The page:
Stable Transformation of Soybean Callus by DNA-Coated Gold Particles

Stable Transformation of Soybean Callus by DNA-Coated Gold Particles Immature soybean ( Glycine max L.) embryos from commercially important cultivars were the targets of rapidly accelerated, DNA-coated, gold particles. Protoplasts were prepared from these tissues and propagated in culture under selection conditions for the introduced neomycin phosphotransferase II gene. Kanamycin-resistant calli were obtained at a rate of approximately 10 −5 . Enzyme assays and Southern blot hybridization confirmed the expression of the foreign gene and its stable integration into the soybean genome. Our results show that particle acceleration can be used for the introduction of foreign DNA into the soybean genome and indicate the technique may be useful in the recovery of engineered plants by transformation of regenerable tissues. http://www.deepdyve.com/assets/images/DeepDyve-Logo-lg.png

Stable Transformation of Soybean Callus by DNA-Coated Gold Particles

Loading next page...
 
/lp/american-society-of-plant-biologist/stable-transformation-of-soybean-callus-by-dna-coated-gold-particles-Vs4aD09lMH
Publisher
American Society of Plant Biologist
Copyright
Copyright © 1988 by the American Society of Plant Biologists
ISSN
1532-2548
eISSN
0032-0889
D.O.I.
10.1104/pp.87.3.671
Publisher site
See Article on Publisher Site

Abstract

Immature soybean ( Glycine max L.) embryos from commercially important cultivars were the targets of rapidly accelerated, DNA-coated, gold particles. Protoplasts were prepared from these tissues and propagated in culture under selection conditions for the introduced neomycin phosphotransferase II gene. Kanamycin-resistant calli were obtained at a rate of approximately 10 −5 . Enzyme assays and Southern blot hybridization confirmed the expression of the foreign gene and its stable integration into the soybean genome. Our results show that particle acceleration can be used for the introduction of foreign DNA into the soybean genome and indicate the technique may be useful in the recovery of engineered plants by transformation of regenerable tissues.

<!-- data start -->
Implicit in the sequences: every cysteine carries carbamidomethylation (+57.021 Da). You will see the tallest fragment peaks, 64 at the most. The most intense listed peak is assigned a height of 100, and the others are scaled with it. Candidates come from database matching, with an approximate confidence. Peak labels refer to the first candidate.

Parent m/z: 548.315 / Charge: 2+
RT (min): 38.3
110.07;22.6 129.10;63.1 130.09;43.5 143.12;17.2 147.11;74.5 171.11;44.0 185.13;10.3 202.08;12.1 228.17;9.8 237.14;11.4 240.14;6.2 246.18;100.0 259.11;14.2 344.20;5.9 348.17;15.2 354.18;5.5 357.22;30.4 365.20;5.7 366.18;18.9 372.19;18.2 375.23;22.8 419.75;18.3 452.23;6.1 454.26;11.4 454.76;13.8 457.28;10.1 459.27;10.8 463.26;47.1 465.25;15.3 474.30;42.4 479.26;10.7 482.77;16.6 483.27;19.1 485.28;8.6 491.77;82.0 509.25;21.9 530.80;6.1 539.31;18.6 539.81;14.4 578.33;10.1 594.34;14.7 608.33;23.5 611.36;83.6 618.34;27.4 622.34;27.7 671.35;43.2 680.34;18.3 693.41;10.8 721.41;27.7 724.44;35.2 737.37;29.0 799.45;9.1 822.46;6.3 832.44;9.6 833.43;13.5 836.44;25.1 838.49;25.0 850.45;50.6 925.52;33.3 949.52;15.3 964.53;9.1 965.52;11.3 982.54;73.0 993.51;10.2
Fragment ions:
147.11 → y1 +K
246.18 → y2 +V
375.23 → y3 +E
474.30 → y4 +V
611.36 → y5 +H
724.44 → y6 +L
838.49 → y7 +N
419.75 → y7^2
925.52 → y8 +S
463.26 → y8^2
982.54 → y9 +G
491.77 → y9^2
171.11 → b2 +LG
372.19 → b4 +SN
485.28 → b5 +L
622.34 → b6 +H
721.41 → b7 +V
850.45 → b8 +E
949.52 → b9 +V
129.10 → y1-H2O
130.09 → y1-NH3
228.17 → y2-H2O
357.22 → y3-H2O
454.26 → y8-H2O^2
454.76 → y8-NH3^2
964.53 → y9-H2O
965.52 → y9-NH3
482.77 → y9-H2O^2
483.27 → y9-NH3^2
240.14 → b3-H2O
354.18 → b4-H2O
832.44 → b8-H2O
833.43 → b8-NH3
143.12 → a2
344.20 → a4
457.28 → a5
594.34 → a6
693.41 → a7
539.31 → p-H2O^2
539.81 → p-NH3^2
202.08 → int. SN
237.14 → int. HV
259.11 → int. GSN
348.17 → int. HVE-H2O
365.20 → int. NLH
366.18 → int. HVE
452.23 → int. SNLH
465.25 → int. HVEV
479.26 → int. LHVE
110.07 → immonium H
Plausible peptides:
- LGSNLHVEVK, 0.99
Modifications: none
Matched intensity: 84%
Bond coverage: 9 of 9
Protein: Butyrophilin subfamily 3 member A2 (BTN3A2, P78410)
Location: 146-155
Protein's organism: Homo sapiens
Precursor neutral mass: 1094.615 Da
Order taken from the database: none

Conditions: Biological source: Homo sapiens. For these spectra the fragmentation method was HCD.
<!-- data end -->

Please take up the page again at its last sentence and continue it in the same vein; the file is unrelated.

There are no references for this article.

You’re reading a free preview. Subscribe to read the entire article.


DeepDyve is your
personal research library

It’s your single place to instantly
discover and read the research
that matters to you.

Enjoy affordable access to
over 18 million articles from more than
15,000 peer-reviewed journals.

All for just $49/month

Explore the DeepDyve Library

Search

Query the DeepDyve database, plus search all of PubMed and Google Scholar seamlessly

Organize

Save any article or search result from DeepDyve, PubMed, and Google Scholar... all in one place.

Access

Get unlimited, online access to over 18 million full-text articles from more than 15,000 scientific journals.

Your journals are on DeepDyve

Read from thousands of the leading scholarly journals from SpringerNature, Elsevier, Wiley-Blackwell, Oxford University Press and more.

All the latest content is available, no embargo periods.

See the journals in your area

DeepDyve

Freelancer

DeepDyve

Pro

Price

FREE

$49/month
$360/year

Save searches from
Google Scholar,
PubMed

Create folders to
organize your research

Export folders, citations

Read DeepDyve articles

Abstract access only

Unlimited access to over
18 million full-text articles

Print

20 pages / month

PDF Discount

20% off